Major League Soccer has grown exponentially in recent years.
Through the introduction of the Designated Player rule, increased investment in youth development and the infusion of Targeted Allocation Money, there are simply more, better players plying their trade in MLS. Add in the influence of ambitious expansion clubs like the Sounders, Atlanta United and LAFC, and the league is in an entirely new era.
As the league has grown and evolved, so too has Sounders FC midfielder Harry Shipp.
“Even in my six years [in MLS], the quality of the league has gotten so much better,” said Shipp. “For me, as the league has grown [and] the number of quality foreign players has grown, being able to keep pace with that is something I’m personally proud of.”
Shipp, 28, burst onto the scene in MLS as a Homegrown Player for the Chicago Fire in 2014, tallying nine goals and 14 assists across his first two seasons. After a brief spell with the Montreal Impact in 2016, he joined the MLS Cup champion Sounders the following year.
Shipp’s first season in Seattle coincided with the introduction of TAM, a spending mechanism that allowed clubs to effectively double their salary cap. But as spending has increased each season, Shipp has matched it by upping his production and influence on the team’s style of play.
“I’ve seen all these people that I viewed as peers – especially when we were in high school and college – and people have started to retire or drop out and I’m still standing,” he said. “That’s something I’m really proud of.”
Although he played only 1,382 minutes in 2019, he posted five goals and three assists, making it his most productive year since 2015. They were important contributions, too, as he notched the equalizer against the San Jose Earthquakes, grabbed the game-winning goal against Atlanta United and scored a brace in the 3-3 draw with the New England Revolution.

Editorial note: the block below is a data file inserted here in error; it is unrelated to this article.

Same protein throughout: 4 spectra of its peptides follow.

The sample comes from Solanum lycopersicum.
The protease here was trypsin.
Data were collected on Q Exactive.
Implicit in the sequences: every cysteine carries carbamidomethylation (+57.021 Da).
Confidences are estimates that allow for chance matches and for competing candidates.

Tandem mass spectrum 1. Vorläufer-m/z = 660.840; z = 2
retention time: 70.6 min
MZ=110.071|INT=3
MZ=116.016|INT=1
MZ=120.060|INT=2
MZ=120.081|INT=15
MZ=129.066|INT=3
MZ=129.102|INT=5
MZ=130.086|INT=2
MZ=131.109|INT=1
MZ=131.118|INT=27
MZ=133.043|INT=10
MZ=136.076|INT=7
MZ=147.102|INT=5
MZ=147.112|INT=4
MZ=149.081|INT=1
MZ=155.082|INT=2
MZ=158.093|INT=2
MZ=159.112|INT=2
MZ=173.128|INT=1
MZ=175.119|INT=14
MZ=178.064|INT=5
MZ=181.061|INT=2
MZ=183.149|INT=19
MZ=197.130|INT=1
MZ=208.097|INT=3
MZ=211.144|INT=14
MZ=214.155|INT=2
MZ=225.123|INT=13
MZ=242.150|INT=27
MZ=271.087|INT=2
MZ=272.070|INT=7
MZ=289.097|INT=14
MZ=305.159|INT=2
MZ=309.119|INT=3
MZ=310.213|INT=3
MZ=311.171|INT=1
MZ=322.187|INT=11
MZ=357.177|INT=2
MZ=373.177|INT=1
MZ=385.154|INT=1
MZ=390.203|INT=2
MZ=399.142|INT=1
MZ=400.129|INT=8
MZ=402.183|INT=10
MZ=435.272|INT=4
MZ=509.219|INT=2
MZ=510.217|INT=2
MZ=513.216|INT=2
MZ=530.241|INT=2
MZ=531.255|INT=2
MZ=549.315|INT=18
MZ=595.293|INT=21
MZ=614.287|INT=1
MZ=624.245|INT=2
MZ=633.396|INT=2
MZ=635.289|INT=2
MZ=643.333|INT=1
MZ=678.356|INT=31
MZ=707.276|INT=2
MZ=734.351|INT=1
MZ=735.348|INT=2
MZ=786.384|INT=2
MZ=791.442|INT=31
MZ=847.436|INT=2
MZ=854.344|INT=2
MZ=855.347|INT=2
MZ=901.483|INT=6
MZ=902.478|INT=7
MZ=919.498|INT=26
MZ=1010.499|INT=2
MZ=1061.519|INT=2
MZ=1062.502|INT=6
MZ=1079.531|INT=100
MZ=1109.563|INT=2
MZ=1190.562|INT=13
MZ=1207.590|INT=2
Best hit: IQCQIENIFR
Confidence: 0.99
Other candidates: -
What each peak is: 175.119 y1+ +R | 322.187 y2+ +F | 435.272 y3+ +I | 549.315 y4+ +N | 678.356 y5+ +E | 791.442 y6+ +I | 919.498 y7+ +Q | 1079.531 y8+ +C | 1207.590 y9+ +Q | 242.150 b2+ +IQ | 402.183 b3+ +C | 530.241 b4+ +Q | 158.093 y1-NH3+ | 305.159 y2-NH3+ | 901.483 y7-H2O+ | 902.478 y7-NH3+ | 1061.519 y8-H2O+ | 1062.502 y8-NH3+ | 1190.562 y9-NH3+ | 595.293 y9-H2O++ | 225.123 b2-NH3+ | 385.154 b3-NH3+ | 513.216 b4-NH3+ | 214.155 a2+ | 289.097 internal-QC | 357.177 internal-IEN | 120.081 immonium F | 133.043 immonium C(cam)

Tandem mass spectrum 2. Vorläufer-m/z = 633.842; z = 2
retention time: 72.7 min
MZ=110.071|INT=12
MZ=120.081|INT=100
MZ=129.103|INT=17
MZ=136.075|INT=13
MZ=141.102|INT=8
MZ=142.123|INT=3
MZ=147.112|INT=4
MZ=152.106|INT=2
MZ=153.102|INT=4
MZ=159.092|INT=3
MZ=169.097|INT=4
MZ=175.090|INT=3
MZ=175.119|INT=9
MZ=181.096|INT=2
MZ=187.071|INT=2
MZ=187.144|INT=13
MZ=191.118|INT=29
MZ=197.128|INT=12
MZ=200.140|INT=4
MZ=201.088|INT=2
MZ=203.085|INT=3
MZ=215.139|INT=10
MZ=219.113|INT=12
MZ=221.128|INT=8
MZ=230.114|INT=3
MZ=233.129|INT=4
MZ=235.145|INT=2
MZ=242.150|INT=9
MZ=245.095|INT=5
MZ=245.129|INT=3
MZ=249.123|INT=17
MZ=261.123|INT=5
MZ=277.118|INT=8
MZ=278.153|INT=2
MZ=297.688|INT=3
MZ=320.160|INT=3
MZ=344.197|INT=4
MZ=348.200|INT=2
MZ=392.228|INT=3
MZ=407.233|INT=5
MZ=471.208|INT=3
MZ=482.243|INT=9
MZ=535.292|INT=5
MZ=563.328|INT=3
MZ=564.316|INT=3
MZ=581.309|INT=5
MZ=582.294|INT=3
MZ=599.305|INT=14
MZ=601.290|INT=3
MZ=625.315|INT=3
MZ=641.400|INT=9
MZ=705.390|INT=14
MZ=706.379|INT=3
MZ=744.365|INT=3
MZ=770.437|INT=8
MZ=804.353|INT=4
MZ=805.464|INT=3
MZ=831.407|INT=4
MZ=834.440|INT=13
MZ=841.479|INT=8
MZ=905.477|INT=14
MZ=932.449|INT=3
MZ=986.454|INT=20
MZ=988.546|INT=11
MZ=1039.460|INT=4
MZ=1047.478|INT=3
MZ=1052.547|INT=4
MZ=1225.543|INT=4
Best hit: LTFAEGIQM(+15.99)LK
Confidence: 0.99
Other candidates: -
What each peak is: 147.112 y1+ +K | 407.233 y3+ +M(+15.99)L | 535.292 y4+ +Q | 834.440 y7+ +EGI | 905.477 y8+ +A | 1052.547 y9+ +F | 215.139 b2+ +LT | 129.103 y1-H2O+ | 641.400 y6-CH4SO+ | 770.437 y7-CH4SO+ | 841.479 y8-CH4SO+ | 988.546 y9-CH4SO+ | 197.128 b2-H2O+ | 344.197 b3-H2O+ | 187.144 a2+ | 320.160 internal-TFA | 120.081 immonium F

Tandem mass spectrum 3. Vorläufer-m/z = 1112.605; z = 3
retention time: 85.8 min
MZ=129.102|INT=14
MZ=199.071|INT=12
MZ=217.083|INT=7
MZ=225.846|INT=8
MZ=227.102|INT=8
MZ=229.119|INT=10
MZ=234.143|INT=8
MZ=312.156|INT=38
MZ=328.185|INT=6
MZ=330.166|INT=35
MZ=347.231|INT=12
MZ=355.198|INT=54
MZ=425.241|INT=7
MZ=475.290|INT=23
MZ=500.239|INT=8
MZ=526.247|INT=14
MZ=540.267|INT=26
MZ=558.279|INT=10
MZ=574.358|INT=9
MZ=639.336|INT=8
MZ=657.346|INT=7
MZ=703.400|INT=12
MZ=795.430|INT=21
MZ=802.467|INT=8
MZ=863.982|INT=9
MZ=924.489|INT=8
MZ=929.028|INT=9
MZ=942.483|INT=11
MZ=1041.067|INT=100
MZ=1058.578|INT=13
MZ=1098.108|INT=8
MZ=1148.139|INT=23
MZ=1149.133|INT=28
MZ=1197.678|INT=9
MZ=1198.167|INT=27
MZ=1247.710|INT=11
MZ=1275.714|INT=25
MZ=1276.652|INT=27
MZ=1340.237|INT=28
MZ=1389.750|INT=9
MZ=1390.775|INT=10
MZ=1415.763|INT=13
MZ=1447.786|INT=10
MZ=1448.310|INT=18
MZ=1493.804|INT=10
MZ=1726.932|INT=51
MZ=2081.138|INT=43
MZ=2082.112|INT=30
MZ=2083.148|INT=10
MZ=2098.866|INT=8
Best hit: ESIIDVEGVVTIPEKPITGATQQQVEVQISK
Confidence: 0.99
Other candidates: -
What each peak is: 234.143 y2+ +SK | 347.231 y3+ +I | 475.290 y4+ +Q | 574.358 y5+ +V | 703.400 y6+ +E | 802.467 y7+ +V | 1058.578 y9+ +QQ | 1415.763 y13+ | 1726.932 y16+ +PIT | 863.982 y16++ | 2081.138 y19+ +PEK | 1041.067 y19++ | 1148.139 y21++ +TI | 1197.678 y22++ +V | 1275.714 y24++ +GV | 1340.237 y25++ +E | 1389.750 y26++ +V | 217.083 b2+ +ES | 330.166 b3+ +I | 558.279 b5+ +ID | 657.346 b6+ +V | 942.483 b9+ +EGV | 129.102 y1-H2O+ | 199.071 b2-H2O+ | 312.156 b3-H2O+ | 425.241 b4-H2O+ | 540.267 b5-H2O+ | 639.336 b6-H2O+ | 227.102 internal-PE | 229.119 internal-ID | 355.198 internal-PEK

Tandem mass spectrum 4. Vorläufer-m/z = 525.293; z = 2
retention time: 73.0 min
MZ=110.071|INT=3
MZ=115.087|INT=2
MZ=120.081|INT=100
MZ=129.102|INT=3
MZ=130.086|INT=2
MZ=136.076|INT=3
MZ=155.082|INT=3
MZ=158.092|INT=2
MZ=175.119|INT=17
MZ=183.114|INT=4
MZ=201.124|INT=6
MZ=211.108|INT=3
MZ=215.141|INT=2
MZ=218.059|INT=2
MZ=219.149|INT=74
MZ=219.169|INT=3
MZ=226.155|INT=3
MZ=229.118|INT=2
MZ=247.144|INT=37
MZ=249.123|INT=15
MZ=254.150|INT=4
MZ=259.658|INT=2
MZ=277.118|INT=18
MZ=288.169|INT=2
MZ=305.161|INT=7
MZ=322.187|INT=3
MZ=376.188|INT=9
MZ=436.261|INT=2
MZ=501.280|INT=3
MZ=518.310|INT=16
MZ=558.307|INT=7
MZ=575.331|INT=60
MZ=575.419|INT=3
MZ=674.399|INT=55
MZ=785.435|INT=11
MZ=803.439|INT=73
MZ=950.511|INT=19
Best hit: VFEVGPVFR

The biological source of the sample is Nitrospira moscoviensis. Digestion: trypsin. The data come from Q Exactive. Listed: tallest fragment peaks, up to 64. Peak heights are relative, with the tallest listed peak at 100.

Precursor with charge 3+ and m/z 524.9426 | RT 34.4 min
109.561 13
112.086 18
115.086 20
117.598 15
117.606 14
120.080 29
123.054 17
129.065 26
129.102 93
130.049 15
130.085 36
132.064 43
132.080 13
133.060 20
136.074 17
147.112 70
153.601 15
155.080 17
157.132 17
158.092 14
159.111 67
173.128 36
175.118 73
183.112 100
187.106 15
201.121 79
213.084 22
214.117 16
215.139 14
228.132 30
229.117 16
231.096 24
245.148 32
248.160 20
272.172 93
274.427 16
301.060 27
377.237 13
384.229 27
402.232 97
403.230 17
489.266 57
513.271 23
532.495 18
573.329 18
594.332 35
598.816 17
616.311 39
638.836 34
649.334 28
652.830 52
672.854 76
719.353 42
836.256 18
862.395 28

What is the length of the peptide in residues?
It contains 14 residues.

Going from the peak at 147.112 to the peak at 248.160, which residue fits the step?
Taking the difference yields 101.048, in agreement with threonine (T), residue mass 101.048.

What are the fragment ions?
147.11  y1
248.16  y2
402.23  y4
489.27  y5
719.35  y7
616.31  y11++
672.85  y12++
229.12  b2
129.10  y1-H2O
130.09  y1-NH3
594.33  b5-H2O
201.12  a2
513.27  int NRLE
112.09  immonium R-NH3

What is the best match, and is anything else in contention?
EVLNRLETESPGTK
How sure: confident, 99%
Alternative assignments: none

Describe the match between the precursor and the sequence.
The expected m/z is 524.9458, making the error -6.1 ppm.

Beyond the statistics, he had yet another season in which he proved himself to be an intelligent, tempo-setting midfielder capable of thriving in Seattle’s possession-oriented system.
“I love Harry Shipp,” Sounders FC Head Coach Brian Schmetzer said a preseason training at Starfire Sports. “You know why I love Harry Shipp? Because when I put him on the field, I know exactly what I’m going to get out of Harry.”
Back in 2014, Shipp was emblematic of the Homegrown Player system. A product of the Chicago Fire Academy and University of Notre Dame, his breakout performances in his first two seasons for his hometown club symbolized the future for a professional pathway in MLS.
Fast forward six years, and that landscape has undergone tectonic shifts. Top prospects from MLS youth systems are now getting integrated into USL sides and First Teams as young as 15 years old.
Shipp and Tacoma Defiance winger Shandon Hopeau competing in training in California | Josh Lavallee
Having made the transition from talented DA player to MLS Homegrown himself, Shipp has taken on the responsibility of guiding the next generation.
“Integrating some of the new guys that we have has been fun,” said Shipp. “I like instructing and I like teaching. So, having those guys here, I’m doing my best to help them. It’s something I’ve enjoyed.”
According to the three Sounders Academy players in camp with the First Team – Chris Hegardt (18), Ethan Dobbelaere (17) and Alex Villanueva (17) – Shipp’s mentorship has been incredibly beneficial.
“Before the preseason even started, we did some sessions with Harry,” said Hegardt. “He’s a super nice guy, and he’s always trying to help us get better. We really appreciate it.”
MLS has taken massive steps forward since Shipp entered the league in 2014. Not only has he been able to develop and keep stride with the league, but he’s playing an important role in shaping its future.